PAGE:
Democrats, health care providers cool to Bush's proposed cuts in Medicare, Medicaid spending
Monday, February 5th 2007, 6:28 pm
News On 6
WASHINGTON (AP) _ Health care providers would see their reimbursement rates from the federal government go up less in coming years when they care for the elderly, poor and disabled under President Bush's budget.
The recommendations, if adopted by Congress, would trim Medicare spending by $66 billion over five years. Also, the administration will move to trim another $10 billion in Medicare spending through regulations.
Together, the changes sought for Medicare means the program would grow at a 5.6 percent clip rather than 6.5 percent, Health and Human Services Secretary Mike Leavitt said Monday.
``The program will continue to grow. It will have robust growth,'' Leavitt said.
Bush also calls for reducing Medicaid spending by about $25 billion over five years. That change would just slightly dent the more than $1.2 trillion the federal government will spend on the program during that span. Congress would have to sign off on about half of the proposed Medicaid savings. The remainder are regulatory changes the administration will pursue.
The two programs account for about $1 out of every $5 spent by the federal government. The president called for smaller reductions last year, and those proposals went nowhere.
Democratic lawmakers were cool to the recommendations. Rep. Pete Stark, D-Calif., said that trimming Medicaid will make it harder for states to fund health care for the poor and the uninsured.
Stark, who oversees the House Ways and Means Committee's health subcommittee, said savings can be achieved by targeting payments to health care providers, but not in the ways that Bush sought.
For example, Stark said that he believes Congress can lower payments to insurance companies that provide managed care for seniors, a concept the administration opposes.
Sen. Max Baucus, D-Mont., chairman of the Senate Finance Committee, noted that the proposed Medicare reductions are more than the president asked from any previous Congress.
Baucus took issue with the changes that Bush seeks for the State Children's Health Insurance Program, which provides health coverage to about 6 million people.
The program cost about $5 billion annually. The president called for an additional $4.2 billion in funding over five years, but Baucus said it may take as much as $15 billion over the same period to maintain current health insurance coverage.
``Simply put, Congress must do more to fund the Children's Health Insurance Program than the president suggests here,'' Baucus said.
Some Republican lawmakers defended the president's budget. They said that entitlement programs are growing at an unsustainable rate.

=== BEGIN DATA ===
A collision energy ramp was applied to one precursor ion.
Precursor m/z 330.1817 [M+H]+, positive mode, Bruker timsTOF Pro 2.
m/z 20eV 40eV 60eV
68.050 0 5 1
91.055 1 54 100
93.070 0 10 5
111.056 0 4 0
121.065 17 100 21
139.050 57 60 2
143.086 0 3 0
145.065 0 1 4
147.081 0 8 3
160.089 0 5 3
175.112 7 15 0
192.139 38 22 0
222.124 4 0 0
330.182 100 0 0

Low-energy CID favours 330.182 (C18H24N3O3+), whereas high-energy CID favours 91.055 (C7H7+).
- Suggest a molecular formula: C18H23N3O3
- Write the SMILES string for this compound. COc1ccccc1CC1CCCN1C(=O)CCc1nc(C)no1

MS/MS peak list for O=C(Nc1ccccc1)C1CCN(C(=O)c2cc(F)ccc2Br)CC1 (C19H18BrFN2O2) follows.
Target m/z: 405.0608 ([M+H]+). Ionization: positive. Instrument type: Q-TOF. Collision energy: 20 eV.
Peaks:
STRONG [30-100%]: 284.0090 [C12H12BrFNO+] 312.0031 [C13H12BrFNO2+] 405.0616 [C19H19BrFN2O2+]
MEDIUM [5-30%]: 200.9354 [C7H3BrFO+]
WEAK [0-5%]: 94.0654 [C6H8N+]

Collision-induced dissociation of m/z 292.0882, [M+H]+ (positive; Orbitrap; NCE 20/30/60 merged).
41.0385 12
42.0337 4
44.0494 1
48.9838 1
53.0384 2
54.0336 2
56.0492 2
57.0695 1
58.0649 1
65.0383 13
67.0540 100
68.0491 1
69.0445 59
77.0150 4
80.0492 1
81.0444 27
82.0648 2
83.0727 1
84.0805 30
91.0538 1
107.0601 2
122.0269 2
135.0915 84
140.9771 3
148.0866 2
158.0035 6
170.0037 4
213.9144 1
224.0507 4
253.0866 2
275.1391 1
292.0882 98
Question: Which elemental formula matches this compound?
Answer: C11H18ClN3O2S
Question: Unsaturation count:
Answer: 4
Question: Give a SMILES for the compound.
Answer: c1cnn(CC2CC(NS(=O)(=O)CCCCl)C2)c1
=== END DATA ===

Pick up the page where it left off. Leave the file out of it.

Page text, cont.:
``We must reform these programs in order to save them,'' said Rep. Jim McCrery, R-La.
But hospitals, nursing homes and other providers say that they can't afford lower payments from the government. They said that the payments won't keep up with the cost of providing health care.
The effect of the budget on providers would differ depending upon the specialty, but almost all would be affected one way or the other. The reimbursement rates for providers increase each year to account for inflation and other factors. The president wants to limit those updates, and, in some cases, such as with home health agencies and nursing homes, the payments would be frozen next year at 2007 levels.
The administration will also ask wealthier beneficiaries to pay higher premiums. Individuals who make more than $80,000 a year and couples who make more than $160,000 would pay a higher premium for their prescription drug coverage under Medicare Part D.
They already pay higher Medicare premiums for doctor visits. Under the president's proposal, the income threshold would not be indexed to increase at the rate of inflation. As a result, more and more people would fall into that category as inflation pushes incomes upward.
Many of the agencies within Health and Human Services will have to make do with about the same amount of money as they got this year.
``We are serving our citizens with compassion while maintaining sensible stewardship of their tax dollars,'' Leavitt said.
The budget recommends an estimated $50 million reduction for the Centers for Disease Control and Prevention, which is the principal agency for protecting the health and safety of all Americans. Funding for the agency would total $5.76 billion. Grants to states for bioterrorism preparation would be reduced, and funding remains at current levels for preventing the nation's leading health problems _ heart disease and cancer.
Meanwhile, funding for the National Institutes of Health, which oversees medical research, would rise nearly 2 percent to about $28.7 billion.
The president upped his recommendation for the Food and Drug Administration to about $2.1 billion. That's a $106 million increase compared to what he requested last year. The increases focused on strengthening food safety and getting more generic drugs to the market.
Numerous advocacy groups took issue with the president's budget.
``This is not a budget that the nationwide cancer community was hoping for after the president's visit to NIH last month to tout an historic decline in cancer deaths,'' said Daniel E. Smith of the American Cancer Society.
The AARP's Bill Novelli said the Medicare and Medicaid savings reflect an annual rite in Washington _ ``piecemeal cuts that threaten to damage critical programs without addressing the fundamental problems that exist in our entire health care system.''